I went to Ake’s once. It was horrible. They played the clean version of WAP. Everyone in there seemed completely straight; I only saw one man in a pair of overalls. But I’m getting ahead of myself. I should begin where all good stories do– at the beginning.
Picture this, if you will: you’re only about four drinks and two ciggies deep at a fraternity. The longer you linger, the clearer the picture becomes. You’ve run out of drinks, and don’t know any of the hosts well enough to ask for a beer. As you become less intoxicated, the smell of sweat gets stronger. You’re bouncing between bodies, thinking about where your friends went, or how you can’t hear each other, or how the freshman at the door was taking his job quite seriously for someone who’s just checking tickets. In short, you’re beginning to see that this is your Saturday night. And you begin to wonder what more there might be.
You’re getting antsy. This party is only your second stop, but you didn’t make it there until 11 pm. Now, it’s late but not too late– past midnight, to be sure. Lincoln’s will be closing soon, and your heart weeps for sweetheart bouncers and secret doors. You look around at your friends, dressed in theme for the party. Where could you go?
Standing in the cold, just outside the imposing building raging with testosterone, someone from your group pipes up, “I’ve never been to Ake’s Place?”
A sigh is let out from one side of the group, while the other side replies, “Me neither.”
And so you trek down the hill, knowing that, in essence, you’re going from one fraternity party to another.
Just as you stood in the cold outside of one grand edifice of bro-hood, now you wait to get into Ake’s. The bouncer has glassy eyes, and reminds you of the ticket-taking freshman, because he’s short and you get the sense that this is the first time he’s ever felt powerful. A clearly drunk couple walks up to the door, explaining that they were just in there, and want to go back. The bouncer eyes an ID closely and speaks to the couple. You can tell some drama is about to ensue, or perhaps already has, but between the music and the drinks you’ve downed, it’s becoming hard to pay attention.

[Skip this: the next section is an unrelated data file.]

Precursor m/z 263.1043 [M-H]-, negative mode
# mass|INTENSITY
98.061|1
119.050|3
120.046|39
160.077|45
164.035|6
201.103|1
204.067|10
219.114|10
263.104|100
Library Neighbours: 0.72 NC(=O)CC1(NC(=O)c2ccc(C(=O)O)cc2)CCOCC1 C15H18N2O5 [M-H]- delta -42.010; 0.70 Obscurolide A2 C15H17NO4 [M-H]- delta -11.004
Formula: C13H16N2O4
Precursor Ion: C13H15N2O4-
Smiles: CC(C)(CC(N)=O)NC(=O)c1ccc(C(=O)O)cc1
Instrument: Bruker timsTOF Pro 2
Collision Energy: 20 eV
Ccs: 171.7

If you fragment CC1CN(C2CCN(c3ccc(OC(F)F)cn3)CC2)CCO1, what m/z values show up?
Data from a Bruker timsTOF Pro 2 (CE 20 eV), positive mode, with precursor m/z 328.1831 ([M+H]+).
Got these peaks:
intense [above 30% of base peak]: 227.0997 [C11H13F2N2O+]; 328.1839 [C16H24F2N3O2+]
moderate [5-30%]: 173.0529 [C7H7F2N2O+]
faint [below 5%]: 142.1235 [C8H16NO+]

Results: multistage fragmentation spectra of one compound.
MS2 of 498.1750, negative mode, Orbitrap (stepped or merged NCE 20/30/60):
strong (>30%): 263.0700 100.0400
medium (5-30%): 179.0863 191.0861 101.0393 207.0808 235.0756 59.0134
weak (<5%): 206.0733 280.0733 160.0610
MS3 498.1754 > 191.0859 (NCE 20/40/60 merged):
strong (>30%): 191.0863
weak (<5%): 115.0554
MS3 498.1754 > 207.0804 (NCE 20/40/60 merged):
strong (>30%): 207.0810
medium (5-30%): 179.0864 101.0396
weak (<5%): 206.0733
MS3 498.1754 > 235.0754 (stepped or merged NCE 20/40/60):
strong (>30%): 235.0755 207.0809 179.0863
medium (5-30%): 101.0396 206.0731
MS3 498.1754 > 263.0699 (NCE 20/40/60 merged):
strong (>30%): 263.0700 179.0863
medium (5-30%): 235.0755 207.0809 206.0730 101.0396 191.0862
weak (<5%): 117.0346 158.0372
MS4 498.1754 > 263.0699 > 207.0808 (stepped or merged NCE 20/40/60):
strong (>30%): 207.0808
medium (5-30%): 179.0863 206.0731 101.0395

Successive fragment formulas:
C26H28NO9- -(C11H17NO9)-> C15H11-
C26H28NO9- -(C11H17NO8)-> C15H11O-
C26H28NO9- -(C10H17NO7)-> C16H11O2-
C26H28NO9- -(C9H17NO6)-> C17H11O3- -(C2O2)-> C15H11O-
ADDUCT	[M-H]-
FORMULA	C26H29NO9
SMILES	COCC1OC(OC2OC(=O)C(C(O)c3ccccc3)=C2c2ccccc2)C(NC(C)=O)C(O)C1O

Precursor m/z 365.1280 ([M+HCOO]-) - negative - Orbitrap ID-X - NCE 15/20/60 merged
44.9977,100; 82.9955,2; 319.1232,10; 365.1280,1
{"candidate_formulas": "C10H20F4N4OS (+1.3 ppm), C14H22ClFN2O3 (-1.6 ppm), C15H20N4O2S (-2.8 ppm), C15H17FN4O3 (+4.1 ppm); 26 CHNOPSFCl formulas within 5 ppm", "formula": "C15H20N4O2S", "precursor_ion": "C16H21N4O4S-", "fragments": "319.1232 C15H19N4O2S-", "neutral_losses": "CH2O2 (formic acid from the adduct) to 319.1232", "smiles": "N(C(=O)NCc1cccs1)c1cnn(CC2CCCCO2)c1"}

There’s some crying, some screaming, some “seriously, dude?” expressions being thrown around. And the bouncer says nothing, save for a “not my problem,” which he really seems to have meant. This is tonight’s entertainment.
With all of this resolved, you’re thinking you just might get in any second. You’re at the front of the line now. Then, a man in his fifties walks up to the bouncer, handing him a bill as they shake hands like old friends. The bouncer opens the door for the old man, and you begin to wonder if the line would be longer at Three Needs, but as you watch the crowd grow outside of Red Square and even behind you at Ake’s, you just know that Needs is packed.
Finally, the bouncer turns to you. Staring in the window of the place, and watching the bouncer interact with the patrons, you’ve already got the impression that this will be a quick stop. When it finally is your turn to have your ID checked, you make light conversation with the bouncer, but feel like a traitor to the patrons who came before you, especially the person who was just kicked out.
You walk in, heading straight to the bar. Thankfully, one of the bartenders is amongst the least threatening men in the place, so you’re feeling all kinds of relief when he takes your order. Looking around, you see a million Greek letters on a million sweatshirts under a million Patagonia vests. What fresh Connecticut hell is this?
You close your tab after one drink.
Sitting there, with your sole drink and your two friends, you sit around one of the few open tables, mostly in silence– save for some commentary on the atmosphere, or lack thereof. This is your Saturday night. And as they begin to play the clean version of WAP, and the words “wet and gushy” make their way into your ear, you weep.